This work may not be copied, distributed, displayed, published, reproduced, transmitted, modified, posted, sold, licensed, or used for commercial purposes. By downloading this file, you are agreeing to the publisher’s Terms & Conditions.

Rounds in the General Hospital

Postpartum Fecal and Flatal Incontinence: Silence, Stigma, and Psychological Interventions

K. Lauren Barnes, MD; Theodore A. Stern, MD; and Lori R. Berkowtiz, MD

Published: October 5, 2017

Postpartum Fecal and Flatal Incontinence:

Silence, Stigma, and Psychological Interventions

Have you ever wondered how common bowel and bladder dysfunction are postpartum? Have you ever felt ill-prepared to make a decision with regard to further workup or treatment? Have you been unsure about how to manage the psychological sequelae of postpartum fecal and flatal incontinence? If you have, then the following case vignette and discussion should prove useful.


Ms A, a 27-year-old woman (gravida 1, para 1), delivered a healthy baby vaginally. She presented for an annual examination 4 months postpartum. After being asked how she was doing since the delivery, she sheepishly admitted that she had been having issues with bowel control. She reported having passed flatus frequently without intending to do so and had a few episodes of staining her underwear with loose stools each month. She never had this issue before the delivery. Upon further questioning, it became clear that she had a time-consuming repair after the baby was born. The delivery documentation revealed that she had a third-degree laceration.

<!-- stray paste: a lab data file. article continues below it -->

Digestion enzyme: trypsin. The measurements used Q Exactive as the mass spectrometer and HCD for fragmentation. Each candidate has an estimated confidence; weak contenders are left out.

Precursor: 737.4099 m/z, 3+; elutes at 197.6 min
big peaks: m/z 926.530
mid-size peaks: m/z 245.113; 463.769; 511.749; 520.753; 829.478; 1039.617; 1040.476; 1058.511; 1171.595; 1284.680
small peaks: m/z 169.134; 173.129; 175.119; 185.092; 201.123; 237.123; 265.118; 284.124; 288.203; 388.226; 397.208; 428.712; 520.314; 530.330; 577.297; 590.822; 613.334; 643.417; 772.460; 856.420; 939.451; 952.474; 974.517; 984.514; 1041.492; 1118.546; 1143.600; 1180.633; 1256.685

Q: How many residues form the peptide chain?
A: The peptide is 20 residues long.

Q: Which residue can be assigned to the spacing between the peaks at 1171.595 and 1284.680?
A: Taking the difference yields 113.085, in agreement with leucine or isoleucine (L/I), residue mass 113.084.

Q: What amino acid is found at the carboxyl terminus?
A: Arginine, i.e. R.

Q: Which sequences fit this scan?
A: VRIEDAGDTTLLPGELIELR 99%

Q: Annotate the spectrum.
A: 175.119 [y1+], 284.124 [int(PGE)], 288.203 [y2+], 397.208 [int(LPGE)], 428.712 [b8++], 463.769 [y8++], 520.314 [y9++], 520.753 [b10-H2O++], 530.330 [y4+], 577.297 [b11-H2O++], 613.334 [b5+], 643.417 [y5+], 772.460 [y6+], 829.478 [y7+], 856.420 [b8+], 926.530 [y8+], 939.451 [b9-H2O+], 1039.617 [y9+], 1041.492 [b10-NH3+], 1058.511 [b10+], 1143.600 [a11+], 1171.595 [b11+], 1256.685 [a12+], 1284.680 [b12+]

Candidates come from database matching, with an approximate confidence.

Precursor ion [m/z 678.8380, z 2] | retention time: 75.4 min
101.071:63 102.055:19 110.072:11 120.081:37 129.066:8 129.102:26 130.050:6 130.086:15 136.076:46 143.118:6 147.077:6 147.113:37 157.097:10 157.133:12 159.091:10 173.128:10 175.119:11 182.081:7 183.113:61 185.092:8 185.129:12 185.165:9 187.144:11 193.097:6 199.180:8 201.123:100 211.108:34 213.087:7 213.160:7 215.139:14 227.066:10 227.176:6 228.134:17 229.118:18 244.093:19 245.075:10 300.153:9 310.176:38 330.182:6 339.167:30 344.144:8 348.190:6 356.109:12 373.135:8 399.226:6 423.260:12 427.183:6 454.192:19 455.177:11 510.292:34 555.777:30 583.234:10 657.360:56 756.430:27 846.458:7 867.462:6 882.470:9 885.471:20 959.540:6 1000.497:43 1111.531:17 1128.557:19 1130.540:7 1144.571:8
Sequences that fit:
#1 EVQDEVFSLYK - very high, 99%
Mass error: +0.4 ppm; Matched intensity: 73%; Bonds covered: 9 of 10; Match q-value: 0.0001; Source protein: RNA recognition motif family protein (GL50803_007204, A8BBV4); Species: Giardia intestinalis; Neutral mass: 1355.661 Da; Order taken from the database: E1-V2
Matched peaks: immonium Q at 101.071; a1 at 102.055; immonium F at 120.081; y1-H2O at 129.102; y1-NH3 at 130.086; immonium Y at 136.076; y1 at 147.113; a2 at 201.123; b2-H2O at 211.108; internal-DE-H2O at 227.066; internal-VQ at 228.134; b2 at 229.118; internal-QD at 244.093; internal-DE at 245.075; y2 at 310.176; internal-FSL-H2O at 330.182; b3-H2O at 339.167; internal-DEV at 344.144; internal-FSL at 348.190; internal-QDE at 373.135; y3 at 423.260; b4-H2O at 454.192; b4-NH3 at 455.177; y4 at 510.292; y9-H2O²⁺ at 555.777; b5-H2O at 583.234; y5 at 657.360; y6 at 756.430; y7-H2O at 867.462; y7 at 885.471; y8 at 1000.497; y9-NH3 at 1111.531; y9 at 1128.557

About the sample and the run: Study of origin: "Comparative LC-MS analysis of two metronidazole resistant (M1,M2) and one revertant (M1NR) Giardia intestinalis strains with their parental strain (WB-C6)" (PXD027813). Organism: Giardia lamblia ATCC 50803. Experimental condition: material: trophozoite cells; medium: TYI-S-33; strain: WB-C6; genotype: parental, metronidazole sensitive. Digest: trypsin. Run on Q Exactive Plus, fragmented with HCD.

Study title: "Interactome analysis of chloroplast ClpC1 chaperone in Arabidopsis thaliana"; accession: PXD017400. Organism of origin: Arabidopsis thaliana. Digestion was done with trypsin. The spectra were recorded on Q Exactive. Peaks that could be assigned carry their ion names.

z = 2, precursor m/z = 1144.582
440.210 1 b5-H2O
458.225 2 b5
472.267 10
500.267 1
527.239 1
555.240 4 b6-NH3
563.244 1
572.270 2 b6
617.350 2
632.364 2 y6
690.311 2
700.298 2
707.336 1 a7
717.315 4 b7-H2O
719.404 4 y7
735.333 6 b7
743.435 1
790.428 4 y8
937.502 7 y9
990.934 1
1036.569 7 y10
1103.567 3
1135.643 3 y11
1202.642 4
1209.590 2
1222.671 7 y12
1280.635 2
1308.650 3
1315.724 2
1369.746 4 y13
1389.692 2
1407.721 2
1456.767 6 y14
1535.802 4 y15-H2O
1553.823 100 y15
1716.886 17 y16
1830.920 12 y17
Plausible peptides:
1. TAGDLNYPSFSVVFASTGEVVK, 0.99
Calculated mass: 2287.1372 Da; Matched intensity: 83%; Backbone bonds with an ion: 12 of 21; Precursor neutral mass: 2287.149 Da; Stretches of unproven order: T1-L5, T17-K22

The bowel problems were negatively affecting Ms A’s ability to enjoy intimacy with her partner, and she wanted to know if there was anything she could do to improve the problem. Ms A also wanted to know if having another baby would make the problem worse, since she would like to have another child.